Figure 1. Simple model of human thorax. Small cylinder represents great vessels with cross-sectional area Av, length L and specific resis-tance of blood ρb. Remaining thoracic volume has cross-sectional area AT, length L and specific resistance ρT (ρb << ρT).

Time-varying pulsatile changes in aortic and pulmonic blood volume (∆V) are directly proportional to the time-varying, cardiac-induced impedance change (∆Z):

∆V (t) ≈ ρb (L2/Z02) ∆Z ; where Z0 is the nonpulsatile base impedance measured.

The Base Impedance (Z0) is indirectly proportional to total content of thoracic fluids. We cannot identify individual conductance contributions of the intravascular, intra-alveolar and interstitial compartments and therefore, we can see the thoracic fluid conductivity, which is then directly proportional to the thoracic fluids content (TFC). The TEB variations and changes (∆Z) are produced by:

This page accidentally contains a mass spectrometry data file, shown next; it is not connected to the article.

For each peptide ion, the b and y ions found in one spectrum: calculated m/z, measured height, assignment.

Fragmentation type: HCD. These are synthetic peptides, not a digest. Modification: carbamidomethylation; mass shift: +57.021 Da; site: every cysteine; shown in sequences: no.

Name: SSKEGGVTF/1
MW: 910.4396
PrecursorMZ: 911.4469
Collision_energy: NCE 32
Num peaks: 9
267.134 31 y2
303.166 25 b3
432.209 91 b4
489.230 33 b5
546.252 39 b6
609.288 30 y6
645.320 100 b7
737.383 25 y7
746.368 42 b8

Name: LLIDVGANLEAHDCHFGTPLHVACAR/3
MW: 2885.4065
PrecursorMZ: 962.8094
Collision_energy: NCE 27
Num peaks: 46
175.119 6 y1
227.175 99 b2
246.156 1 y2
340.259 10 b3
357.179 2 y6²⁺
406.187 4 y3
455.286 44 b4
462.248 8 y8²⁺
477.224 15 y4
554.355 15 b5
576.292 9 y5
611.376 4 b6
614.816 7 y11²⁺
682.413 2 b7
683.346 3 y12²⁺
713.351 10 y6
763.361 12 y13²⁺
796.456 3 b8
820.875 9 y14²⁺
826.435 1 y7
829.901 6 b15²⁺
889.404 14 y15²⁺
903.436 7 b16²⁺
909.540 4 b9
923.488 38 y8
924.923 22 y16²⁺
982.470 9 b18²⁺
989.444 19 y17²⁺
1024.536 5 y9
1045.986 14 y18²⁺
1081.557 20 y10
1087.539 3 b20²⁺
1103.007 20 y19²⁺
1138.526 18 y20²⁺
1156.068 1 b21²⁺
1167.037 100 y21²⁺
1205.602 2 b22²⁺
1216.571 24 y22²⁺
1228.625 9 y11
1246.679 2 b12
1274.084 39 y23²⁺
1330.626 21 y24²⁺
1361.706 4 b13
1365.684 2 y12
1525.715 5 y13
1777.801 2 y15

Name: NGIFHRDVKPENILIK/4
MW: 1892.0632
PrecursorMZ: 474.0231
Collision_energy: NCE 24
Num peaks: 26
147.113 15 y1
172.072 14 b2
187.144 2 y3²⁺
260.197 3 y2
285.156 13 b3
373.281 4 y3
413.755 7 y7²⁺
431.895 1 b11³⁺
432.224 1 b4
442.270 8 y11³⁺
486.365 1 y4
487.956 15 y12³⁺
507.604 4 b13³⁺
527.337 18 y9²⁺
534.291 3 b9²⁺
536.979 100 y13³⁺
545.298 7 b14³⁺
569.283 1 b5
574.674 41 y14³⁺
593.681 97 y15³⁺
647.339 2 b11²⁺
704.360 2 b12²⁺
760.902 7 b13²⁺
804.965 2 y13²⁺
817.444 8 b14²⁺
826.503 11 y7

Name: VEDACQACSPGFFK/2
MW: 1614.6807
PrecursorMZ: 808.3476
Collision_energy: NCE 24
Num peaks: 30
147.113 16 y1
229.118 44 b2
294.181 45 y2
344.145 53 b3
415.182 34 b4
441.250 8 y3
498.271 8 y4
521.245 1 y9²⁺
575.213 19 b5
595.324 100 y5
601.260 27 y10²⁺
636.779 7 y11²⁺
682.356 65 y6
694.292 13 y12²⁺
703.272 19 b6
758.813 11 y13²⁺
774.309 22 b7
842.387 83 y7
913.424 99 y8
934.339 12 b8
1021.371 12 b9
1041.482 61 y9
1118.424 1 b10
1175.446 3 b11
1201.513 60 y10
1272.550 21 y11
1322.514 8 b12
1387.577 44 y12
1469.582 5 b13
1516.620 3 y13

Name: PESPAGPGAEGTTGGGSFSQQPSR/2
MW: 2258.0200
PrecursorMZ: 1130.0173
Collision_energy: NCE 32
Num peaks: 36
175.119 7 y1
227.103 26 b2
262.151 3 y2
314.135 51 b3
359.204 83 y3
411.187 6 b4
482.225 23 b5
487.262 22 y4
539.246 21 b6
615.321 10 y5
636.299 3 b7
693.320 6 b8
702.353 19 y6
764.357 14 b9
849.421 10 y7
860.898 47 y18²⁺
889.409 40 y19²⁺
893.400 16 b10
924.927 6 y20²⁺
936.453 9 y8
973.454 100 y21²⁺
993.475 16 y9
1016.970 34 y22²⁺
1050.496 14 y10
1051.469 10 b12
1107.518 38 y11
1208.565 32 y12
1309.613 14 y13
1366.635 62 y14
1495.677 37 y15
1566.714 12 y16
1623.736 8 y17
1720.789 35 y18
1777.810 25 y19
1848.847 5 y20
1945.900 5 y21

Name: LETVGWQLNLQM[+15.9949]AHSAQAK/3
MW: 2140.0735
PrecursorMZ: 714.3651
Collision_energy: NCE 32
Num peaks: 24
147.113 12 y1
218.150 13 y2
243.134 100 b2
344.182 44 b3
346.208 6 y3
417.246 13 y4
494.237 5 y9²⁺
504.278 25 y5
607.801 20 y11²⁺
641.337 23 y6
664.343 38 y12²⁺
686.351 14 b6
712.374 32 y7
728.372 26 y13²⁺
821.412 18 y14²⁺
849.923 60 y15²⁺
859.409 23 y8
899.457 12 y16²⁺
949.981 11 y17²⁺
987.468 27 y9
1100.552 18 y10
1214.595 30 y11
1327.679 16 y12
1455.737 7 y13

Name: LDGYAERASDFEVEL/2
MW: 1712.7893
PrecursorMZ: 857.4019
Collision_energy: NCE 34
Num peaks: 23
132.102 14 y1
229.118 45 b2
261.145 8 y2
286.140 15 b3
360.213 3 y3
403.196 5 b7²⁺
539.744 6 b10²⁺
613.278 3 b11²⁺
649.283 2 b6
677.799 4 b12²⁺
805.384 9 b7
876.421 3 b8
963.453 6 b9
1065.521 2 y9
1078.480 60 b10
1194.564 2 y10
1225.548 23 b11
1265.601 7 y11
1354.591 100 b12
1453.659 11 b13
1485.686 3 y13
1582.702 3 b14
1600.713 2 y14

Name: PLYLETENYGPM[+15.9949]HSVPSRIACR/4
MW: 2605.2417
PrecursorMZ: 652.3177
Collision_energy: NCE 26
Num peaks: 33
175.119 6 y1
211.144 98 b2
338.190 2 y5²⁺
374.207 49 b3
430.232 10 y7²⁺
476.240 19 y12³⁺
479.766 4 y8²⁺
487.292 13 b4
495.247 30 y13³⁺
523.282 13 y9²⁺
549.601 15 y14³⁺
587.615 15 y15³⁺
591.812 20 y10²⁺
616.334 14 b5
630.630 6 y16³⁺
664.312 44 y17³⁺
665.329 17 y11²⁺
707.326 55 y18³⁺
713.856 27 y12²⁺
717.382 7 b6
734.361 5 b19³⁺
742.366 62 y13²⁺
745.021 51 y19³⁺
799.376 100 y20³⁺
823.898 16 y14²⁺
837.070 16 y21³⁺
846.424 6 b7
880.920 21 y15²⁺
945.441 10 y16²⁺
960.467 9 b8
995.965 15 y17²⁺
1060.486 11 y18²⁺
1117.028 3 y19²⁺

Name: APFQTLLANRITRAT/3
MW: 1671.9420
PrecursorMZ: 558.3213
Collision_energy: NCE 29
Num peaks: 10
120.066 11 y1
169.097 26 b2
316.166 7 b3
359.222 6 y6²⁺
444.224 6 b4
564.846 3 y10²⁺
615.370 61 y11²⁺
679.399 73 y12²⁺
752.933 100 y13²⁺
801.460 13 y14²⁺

• slow changes of fluid levels in all thoracic compartments,
• tidal changes of venous and pul-monary blood volume caused by res-piration,
• volumetric and velocity (alignment of planes of erythrocytes as a function of blood velocity) changes of aortic blood produced by the heart’s pumping activity.

The cardiac origin of ∆Z is obvious when viewed in light of its electrocardiogram (ECG) counterpart (figure 2). Like ECG, TEB has important waveform characteristics that reflect significant points in the cardiac cycle (figure 3). The change in impedance (∆Z) is measured from the baseline impedance Z0 (shown as dotted line). Baseline impedance is inversely proportional to the amount of conductive material in the thorax. The thoracic fluid content parameter (TFC) is the inverse of baseline impedance, so TFC is directly proportional to the amount of conductive material in the thorax. As fluid in the chest increases, TFC increases. The first derivative (dz/dt) of the delta Z waveform is used to identify the maximum upslope, shown as point C. This is used to calculate Velocity Index (VI), which is indicative of aortic blood velocity. As the heart pumping ability is impaired, VI decreases. The left ventricular ejection time (LVET) is the time from the opening of the aortic valve (B point) to the closing (X point). As the heart loses its ability to contract (systolic function worsens), LVET shortens.